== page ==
Clothes - for Individuality or Conformity's Sake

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The reasons why people wear what they wear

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A walk through any cultural museum gives us glimpses of how our earliest ancestors looked like. We may remember and characterize them by their unkempt hair and exhibition of unruly behaviour. But can any of us remember what they used to wear? If you look closely enough at the exhibits, you will realize that most of our ancestors roamed the earth with nothing but a few pieces of animal skin or leaves on their body. Little did we know, that those few pieces of animal skin are the earliest forms of clothing. Now, let’s fast forward in time and take a look at today’s world. As you turn around the bend to any busy street in the world, endless lines of boutiques will greet you with sophistication and glamour to the tastes of Chanel, Gucci and many more just like these. Waltzing out of their glass doors, you will find shoppers with illuminated faces of indescribable joy laden with huge shopping bags filled with their buys. Comparing the wide array of clothes which vary in colour, texture and material that are available to us now and the limited choices that our ancestors had, it is clear that the look of clothes has evolved tremendously with the passing of time. Let us now examine whether the purposes clothes have changed. Back then, clothes were made with two simple objectives. Firstly, they were worn to conceal human parts for the purpose of modesty (Harms, 1938). Secondly, they helped to increase survivability (Danesi, 2006, p. 496) and were often “perceived as additions to our protective bodily hair and skin thickness” (Danesi, 2006, p. 496). But today, clothes have become more sophisticated and have changed from mere “objects for the body” to “cultural objects” (Bovone, 2006 p. 377) that can actually “articulate the soul” (Bovone, 2006 p. 377). It is also ironic to see how people today use clothes to accentuate body parts, such that they can act as devices for enhancing physical attractiveness as compared to the initial purpose of modesty (Laurie, 1981). Thus, it is evident that clothes hold more significance today than in the past, where they were only considered as mere body coverings.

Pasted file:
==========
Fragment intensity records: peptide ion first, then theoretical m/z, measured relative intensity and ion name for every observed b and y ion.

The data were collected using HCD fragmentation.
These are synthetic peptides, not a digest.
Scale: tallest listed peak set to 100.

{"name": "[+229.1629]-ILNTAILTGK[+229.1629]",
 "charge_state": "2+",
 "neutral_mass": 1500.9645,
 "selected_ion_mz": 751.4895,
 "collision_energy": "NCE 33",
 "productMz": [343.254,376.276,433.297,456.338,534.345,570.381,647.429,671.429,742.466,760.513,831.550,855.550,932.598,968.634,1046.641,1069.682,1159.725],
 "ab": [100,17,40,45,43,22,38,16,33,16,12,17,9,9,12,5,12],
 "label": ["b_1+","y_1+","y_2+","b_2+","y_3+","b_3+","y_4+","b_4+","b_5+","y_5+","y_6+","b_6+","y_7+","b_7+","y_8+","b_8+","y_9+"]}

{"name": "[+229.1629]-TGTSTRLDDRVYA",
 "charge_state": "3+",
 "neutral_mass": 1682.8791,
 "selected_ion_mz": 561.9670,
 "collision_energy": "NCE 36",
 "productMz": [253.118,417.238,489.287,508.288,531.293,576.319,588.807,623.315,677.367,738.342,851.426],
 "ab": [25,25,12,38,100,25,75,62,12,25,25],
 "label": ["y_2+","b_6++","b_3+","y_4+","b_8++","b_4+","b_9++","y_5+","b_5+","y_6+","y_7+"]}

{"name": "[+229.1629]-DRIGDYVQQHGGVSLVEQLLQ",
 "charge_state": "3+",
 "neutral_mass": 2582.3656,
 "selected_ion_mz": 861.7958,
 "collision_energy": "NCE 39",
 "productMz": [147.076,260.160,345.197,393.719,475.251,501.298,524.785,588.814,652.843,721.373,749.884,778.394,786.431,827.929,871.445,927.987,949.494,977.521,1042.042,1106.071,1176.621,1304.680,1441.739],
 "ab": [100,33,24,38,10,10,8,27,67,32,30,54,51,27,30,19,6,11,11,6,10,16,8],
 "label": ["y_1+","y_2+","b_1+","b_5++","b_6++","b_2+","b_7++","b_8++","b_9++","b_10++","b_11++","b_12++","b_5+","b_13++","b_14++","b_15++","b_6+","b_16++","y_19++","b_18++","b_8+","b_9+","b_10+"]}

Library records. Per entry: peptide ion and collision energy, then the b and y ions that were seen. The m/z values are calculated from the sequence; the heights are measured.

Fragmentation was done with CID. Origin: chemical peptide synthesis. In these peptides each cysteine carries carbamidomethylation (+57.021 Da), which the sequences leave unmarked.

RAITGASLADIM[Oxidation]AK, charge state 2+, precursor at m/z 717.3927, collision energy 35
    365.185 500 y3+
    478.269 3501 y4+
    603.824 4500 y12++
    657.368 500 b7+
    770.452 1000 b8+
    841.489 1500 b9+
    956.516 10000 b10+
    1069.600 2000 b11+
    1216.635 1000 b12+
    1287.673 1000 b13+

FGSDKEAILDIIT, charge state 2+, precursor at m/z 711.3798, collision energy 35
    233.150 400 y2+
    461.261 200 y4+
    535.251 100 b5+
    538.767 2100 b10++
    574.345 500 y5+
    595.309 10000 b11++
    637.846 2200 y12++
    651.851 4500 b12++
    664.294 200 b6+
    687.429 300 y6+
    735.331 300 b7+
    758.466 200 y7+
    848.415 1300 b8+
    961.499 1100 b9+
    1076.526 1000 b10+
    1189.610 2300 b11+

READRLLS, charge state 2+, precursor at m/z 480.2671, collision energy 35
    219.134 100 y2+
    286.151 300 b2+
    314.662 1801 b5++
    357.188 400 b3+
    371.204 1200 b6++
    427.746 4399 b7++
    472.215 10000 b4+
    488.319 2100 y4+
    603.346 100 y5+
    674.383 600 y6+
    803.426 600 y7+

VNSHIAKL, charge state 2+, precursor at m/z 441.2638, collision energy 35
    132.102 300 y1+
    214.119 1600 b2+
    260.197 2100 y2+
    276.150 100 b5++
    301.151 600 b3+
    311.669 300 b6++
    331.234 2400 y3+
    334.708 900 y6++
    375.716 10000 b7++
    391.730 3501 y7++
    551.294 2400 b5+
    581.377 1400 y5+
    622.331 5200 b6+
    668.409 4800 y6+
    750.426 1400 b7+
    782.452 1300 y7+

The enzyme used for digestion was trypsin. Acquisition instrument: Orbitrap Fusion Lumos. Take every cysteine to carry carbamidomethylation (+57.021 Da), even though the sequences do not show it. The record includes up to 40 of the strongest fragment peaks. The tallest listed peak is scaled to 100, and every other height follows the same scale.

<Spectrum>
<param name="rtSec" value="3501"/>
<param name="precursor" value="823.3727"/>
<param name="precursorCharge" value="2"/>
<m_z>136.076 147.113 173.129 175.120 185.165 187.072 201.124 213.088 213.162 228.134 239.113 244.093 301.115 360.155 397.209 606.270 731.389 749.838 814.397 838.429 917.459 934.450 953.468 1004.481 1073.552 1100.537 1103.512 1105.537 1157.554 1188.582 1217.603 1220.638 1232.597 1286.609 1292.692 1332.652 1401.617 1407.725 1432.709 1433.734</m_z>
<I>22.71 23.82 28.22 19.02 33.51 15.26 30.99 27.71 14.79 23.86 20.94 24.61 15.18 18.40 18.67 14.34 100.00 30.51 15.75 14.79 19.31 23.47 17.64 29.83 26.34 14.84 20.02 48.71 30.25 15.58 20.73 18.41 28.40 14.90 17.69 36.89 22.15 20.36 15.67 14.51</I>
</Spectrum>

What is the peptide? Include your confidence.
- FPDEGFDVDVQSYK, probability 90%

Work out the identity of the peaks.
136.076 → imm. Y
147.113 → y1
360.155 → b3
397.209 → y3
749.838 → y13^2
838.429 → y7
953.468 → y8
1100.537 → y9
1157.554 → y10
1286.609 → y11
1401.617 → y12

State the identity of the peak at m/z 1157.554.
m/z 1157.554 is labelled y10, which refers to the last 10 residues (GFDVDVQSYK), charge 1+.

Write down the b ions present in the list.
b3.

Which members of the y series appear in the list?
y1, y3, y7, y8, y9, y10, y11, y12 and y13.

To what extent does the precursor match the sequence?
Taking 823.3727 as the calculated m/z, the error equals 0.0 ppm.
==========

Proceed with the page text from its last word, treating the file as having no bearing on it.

What we should know is that clothes are more than just a few pieces of cloth meticulously stitched together. They are a form of non-verbal communication, a new language (Roach, 2007). In the same way that different words and phrases are adeptly pieced together to convey certain messages in languages, clothes can also be mixed and matched with varying colours or textures to express a multitude of different meanings (Roach, 2007). This mix and match process for clothes can result in an unlimited number of outcomes. What then are some of the messages that can be conveyed using the language of clothes? Through clothes, one can actually “shout” out his “personality, social status, and overall character” (Danesi, 2006 p.123). As a result, clothes are able to establish social readability such that we are able to guess who a person really is just by a single glance (Vinken, 1999).

Other than being a form of non-verbal communication, clothes are also a means of social organization with the ability to categorize the society into groups. They have this ability simply due to the fact that people usually “position themselves and one another within groups according to style choices centred on clothing”(Croghan et al, 2006). This is relevant to a literal interpretation of the old saying “Birds of a feather flock together”. In this case, the feathers refer to the clothes that people wear. Being a form of non-verbal communication and also a means of social organization, we can see some of the purposes of clothes. Knowing what clothes entail prompts the question why people choose to wear what they wear. Amidst all the different reasons why people wear clothes, there are two main reasons. Firstly, clothes are worn for personal purposes with...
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